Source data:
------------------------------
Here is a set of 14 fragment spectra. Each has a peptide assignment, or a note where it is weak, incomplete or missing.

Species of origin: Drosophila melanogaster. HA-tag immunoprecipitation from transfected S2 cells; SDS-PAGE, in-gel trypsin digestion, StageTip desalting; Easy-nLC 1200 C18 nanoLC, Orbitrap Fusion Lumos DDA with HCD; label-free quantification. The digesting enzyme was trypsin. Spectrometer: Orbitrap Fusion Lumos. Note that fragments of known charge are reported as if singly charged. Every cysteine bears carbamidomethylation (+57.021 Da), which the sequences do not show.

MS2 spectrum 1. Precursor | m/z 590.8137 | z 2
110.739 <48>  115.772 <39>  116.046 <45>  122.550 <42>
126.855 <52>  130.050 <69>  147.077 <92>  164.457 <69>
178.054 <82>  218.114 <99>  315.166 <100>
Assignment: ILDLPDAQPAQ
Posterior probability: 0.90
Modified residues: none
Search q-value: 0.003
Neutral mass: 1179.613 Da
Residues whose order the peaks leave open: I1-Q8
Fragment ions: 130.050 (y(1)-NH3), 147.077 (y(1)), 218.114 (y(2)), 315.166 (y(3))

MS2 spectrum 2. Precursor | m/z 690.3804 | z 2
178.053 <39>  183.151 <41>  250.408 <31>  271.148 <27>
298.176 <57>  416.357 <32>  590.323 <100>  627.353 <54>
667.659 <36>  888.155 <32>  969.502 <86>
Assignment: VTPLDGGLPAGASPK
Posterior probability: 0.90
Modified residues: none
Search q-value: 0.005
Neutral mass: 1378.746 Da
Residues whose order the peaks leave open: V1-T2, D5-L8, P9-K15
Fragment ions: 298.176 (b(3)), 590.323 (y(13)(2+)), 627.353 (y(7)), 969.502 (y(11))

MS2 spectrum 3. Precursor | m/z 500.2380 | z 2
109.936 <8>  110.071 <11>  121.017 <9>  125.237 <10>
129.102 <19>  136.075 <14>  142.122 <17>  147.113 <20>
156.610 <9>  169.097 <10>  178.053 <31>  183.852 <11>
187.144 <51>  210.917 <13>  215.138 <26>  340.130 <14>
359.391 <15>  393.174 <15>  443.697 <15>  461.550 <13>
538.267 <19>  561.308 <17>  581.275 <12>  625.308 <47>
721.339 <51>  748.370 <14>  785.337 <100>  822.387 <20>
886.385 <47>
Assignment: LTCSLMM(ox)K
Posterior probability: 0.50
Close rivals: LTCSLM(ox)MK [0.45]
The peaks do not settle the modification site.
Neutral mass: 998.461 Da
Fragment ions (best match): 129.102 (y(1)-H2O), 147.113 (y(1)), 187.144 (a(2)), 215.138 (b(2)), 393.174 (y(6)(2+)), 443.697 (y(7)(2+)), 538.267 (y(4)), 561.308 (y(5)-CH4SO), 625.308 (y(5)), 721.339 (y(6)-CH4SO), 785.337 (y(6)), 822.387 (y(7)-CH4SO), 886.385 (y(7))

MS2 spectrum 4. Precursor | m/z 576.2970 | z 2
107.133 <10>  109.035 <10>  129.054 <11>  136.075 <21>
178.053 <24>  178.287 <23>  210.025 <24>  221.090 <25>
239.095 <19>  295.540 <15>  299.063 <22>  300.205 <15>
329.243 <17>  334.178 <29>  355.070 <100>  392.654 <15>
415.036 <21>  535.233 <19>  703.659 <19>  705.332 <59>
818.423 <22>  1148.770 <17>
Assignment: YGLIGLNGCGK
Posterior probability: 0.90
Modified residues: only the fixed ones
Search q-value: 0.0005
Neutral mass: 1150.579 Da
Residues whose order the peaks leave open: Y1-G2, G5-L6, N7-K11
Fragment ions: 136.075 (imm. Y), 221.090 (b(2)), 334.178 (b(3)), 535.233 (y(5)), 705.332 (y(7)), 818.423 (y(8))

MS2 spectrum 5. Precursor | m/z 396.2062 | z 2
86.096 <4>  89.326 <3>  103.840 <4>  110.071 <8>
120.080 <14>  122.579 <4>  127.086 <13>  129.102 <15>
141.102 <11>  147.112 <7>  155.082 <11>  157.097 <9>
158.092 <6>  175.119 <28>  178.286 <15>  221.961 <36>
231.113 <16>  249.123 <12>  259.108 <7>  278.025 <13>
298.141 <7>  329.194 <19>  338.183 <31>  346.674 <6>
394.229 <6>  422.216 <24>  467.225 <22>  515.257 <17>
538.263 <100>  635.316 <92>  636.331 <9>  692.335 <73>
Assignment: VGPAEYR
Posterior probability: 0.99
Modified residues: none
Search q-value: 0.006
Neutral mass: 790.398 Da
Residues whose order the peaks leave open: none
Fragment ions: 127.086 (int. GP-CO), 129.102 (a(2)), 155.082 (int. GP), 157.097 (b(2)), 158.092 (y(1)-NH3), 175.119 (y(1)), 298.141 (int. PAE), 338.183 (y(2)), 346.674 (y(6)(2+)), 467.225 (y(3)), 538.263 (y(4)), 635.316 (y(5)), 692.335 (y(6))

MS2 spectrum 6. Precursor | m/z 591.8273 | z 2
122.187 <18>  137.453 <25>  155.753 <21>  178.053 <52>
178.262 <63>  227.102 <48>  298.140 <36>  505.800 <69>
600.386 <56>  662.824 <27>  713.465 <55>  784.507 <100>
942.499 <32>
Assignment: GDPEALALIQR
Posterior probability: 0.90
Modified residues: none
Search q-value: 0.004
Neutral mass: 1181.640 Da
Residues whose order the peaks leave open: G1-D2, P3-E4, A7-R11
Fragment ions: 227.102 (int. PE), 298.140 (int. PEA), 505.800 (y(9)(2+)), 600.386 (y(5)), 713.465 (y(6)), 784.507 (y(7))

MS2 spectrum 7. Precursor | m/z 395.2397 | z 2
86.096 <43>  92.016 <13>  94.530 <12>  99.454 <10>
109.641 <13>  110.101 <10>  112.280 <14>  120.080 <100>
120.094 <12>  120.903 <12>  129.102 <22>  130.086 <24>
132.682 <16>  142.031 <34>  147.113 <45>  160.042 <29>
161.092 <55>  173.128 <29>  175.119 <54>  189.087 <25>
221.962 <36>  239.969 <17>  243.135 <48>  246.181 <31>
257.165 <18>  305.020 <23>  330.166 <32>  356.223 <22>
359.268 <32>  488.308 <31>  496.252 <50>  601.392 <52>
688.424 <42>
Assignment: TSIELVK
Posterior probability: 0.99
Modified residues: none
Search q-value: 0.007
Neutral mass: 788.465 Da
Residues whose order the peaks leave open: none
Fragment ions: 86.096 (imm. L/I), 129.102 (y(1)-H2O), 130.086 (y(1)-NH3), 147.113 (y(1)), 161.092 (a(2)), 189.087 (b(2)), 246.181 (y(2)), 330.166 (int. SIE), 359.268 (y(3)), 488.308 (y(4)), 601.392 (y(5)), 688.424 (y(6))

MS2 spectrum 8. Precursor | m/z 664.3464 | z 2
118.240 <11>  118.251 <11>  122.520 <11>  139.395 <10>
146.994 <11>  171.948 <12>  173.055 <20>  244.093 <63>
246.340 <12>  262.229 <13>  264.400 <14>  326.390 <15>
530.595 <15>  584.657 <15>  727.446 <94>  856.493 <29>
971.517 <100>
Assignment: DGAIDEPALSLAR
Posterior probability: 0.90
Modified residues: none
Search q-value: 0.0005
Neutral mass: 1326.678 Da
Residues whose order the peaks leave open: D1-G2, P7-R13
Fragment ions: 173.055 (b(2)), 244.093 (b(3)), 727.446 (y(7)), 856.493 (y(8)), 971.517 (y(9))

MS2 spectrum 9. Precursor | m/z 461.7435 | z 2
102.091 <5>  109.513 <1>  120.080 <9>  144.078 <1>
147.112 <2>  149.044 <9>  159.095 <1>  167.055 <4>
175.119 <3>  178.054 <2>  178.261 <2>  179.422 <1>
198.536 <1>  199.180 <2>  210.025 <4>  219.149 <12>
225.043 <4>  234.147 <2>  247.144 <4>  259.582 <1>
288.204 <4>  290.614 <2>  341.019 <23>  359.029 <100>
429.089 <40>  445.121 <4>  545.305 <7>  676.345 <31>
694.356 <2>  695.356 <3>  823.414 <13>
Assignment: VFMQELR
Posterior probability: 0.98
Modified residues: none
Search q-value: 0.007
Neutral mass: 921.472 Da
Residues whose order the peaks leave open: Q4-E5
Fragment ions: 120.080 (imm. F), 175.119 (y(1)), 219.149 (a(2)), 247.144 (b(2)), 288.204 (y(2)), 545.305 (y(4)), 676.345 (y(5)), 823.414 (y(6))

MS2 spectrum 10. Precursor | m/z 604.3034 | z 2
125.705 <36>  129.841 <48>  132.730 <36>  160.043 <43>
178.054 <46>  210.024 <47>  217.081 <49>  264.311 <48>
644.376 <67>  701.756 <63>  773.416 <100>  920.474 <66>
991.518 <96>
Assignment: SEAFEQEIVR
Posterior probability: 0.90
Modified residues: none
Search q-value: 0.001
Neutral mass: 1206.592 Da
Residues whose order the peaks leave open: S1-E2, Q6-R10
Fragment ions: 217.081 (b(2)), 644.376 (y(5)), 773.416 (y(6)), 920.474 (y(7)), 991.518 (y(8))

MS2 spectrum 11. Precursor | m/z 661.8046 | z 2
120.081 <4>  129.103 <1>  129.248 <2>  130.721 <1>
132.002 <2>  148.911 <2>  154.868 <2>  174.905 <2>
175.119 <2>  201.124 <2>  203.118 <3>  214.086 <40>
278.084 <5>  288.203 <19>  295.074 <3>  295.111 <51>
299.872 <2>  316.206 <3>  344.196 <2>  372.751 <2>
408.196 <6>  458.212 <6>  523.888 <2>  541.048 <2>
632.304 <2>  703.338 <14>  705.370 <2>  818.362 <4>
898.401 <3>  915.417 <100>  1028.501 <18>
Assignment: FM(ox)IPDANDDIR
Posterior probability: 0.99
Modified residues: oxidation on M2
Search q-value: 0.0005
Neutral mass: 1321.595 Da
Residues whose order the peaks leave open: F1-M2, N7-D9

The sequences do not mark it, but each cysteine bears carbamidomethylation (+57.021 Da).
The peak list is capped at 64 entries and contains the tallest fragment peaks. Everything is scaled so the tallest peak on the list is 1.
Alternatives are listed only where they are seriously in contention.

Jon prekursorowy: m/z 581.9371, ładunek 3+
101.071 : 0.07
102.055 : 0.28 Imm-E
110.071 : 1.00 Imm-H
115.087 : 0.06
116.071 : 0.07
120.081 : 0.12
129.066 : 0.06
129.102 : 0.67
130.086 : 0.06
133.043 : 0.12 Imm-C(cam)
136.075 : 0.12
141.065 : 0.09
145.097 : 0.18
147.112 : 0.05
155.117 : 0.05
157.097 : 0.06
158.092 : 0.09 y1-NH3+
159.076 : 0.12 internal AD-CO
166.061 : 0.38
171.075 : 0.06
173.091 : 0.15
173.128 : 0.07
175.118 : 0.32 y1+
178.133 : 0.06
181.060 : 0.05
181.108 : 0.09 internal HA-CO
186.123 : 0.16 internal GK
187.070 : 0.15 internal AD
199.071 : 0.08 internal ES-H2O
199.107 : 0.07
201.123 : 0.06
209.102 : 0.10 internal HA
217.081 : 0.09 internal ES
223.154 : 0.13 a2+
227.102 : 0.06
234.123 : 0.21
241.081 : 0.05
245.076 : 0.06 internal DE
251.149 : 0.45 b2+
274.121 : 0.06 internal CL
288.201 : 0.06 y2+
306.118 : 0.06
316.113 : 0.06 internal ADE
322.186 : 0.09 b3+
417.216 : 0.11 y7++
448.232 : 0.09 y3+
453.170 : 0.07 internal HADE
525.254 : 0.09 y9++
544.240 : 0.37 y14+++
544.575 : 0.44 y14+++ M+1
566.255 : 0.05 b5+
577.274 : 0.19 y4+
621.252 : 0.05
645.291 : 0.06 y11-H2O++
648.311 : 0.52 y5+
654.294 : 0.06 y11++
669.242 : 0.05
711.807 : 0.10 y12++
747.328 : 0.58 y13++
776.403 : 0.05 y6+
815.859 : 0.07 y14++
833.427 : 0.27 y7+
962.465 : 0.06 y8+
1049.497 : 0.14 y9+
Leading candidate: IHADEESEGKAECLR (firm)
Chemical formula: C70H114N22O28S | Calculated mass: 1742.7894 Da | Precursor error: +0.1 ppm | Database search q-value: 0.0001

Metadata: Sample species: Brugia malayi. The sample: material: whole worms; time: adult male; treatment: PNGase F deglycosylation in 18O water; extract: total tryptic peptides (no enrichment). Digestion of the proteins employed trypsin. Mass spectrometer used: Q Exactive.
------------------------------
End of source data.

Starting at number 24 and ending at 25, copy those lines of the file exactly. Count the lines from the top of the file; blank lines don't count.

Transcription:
Fragment ions: 298.176 (b(3)), 590.323 (y(13)(2+)), 627.353 (y(7)), 969.502 (y(11))

MS2 spectrum 3. Precursor | m/z 500.2380 | z 2